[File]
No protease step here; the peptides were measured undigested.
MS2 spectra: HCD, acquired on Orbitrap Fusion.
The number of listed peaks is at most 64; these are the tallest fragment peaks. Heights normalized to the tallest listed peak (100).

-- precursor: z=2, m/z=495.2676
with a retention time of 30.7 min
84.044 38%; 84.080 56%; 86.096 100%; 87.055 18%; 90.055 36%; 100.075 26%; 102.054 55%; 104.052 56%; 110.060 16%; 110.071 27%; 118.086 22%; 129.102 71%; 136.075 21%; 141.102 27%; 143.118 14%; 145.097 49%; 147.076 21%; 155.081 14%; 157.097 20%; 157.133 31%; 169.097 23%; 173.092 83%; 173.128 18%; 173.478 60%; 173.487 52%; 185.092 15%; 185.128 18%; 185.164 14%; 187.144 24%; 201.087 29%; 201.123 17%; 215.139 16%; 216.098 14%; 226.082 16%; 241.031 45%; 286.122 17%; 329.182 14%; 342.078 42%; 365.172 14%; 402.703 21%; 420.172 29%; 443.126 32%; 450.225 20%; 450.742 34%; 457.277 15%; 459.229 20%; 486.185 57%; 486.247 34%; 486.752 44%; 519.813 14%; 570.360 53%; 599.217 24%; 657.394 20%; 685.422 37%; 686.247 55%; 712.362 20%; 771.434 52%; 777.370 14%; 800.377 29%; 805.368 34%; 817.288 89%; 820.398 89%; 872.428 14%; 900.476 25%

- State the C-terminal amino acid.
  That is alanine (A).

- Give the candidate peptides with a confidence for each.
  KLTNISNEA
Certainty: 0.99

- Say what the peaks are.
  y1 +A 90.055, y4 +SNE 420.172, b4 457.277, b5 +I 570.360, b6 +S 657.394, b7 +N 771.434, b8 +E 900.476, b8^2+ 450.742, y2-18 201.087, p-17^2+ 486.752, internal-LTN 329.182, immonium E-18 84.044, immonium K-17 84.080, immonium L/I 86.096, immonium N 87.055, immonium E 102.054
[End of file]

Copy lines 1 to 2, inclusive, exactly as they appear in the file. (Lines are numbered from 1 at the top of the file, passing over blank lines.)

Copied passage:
No protease step here; the peptides were measured undigested.
MS2 spectra: HCD, acquired on Orbitrap Fusion.